By Don Good, Waikato Chamber CEO
Media opinion writers are debating Hamilton’s promotion to being our capital city.
Why Wellington should no longer be the capital of New Zealand
What Wellington needs to do if it wants to be a credible capital
Christmas and January is traditionally a slow news month so we can’t let this debate slide past without notice.
Flattered as we are by the depth of logic in the first Stuff article, we do not want the beltway to shift to Hamilton. A government’s conservative, constrained and bureaucratic culture would ruin the exciting, action orientated, youthful and low-key ethos that are Waikato hallmarks.
However, we feel Peter Dunne’s article, in reply to the original suggestion, needs correcting, albeit tongue in cheek.
Geographic centralisation, which is central to Peter’s argument to keep Wellington as New Zealand’s capital does not occur in other parts of the world. That theory would see the capital of the USA somewhere near the northern Kansas/Colorado/Nebraska borders, Canberra would have to move into the Simpson Desert or close to Alice Springs (many in Australia would applaud that move), the French would need to shift Paris and the Eiffel Tower to Clermont-Ferrand, England would exit London after a long tortuous debate and several referenda with Wales, Northern Ireland and Scotland. After having a Brexit what would they call a shift of the capital city to either Birmingham or Leicester?
Centralisation as a business strategy is good for back room tasks and often rightly favoured in times of crisis but is a disaster if you have quality people and opportunity as it severely curtails their ability to innovate and secure new solutions. Centralisation is usually the hallmark of an untrusting, dictatorial or nanny state leader and invariably chokes innovation and represses people. Look at Russia.
When Dunne dredged up “a city that relishes in the bogan appellation of the ‘Tron’,” from a 2011 article, you immediately knew he was out of touch. A decade ago, Hamilton shed this tag, and embarked on a growth trajectory that has the potential for it to become New Zealand’s second largest city. Let’s face it – the Tron is gone.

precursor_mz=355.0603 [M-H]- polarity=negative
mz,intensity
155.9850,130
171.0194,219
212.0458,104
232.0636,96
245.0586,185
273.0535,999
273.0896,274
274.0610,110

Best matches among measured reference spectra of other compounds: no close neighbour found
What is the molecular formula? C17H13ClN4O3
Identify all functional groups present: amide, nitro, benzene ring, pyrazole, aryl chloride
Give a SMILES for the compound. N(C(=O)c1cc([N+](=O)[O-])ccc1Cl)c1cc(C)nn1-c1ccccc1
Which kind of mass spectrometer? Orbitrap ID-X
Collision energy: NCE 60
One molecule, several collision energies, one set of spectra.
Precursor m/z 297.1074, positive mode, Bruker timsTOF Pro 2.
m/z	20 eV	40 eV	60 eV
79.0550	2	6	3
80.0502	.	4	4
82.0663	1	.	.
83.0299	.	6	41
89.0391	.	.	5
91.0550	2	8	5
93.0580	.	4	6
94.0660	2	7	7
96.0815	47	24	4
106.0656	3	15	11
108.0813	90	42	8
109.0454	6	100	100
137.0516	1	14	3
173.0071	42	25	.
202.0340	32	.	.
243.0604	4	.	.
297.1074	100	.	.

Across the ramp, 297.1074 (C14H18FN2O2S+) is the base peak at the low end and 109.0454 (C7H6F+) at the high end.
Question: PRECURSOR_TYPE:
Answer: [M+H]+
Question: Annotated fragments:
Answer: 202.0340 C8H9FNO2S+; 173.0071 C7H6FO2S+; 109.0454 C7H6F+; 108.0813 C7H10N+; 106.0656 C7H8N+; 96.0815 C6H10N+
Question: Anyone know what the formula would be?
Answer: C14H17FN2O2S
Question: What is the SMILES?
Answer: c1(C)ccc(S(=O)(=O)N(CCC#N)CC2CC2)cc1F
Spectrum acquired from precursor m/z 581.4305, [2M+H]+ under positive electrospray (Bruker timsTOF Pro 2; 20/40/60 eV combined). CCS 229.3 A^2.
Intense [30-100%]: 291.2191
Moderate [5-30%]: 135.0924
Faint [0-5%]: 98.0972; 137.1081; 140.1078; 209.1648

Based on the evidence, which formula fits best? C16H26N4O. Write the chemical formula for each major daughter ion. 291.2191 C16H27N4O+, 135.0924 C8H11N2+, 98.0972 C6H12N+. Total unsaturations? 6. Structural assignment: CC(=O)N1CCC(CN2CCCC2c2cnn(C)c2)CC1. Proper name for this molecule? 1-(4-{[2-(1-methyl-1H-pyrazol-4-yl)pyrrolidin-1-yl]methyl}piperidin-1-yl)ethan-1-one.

Dunne’s article is typical of what we observe of Wellington politicians who don’t get out of the beltway. If he’d come up here regularly, he would have seen the growth in Hamilton and the wider Waikato, which has accelerated especially along the Expressway.
We have room to grow, there is no need to squeeze people in. We have a young population profile which makes for a vibrant and growing city. There is plenty of new housing, industry that is expanding, and a growing prosperity in towns such as Cambridge, Te Awamutu, Huntly, Ngaruawahia, Morrinsville, Te Kauwhata, Raglan, Tirau, Thames, Coromandel, Tokoroa and Otorohanga. Aucklanders already understand this and are moving to the region. The Waikato Expressway makes it easier to live in a regional town and work in Hamilton.
Businesses are moving here already. It is great to welcome Rabobank and ACC who have seen the light in moving from Wellington, but we should ask firmly, “please leave the politicians behind”.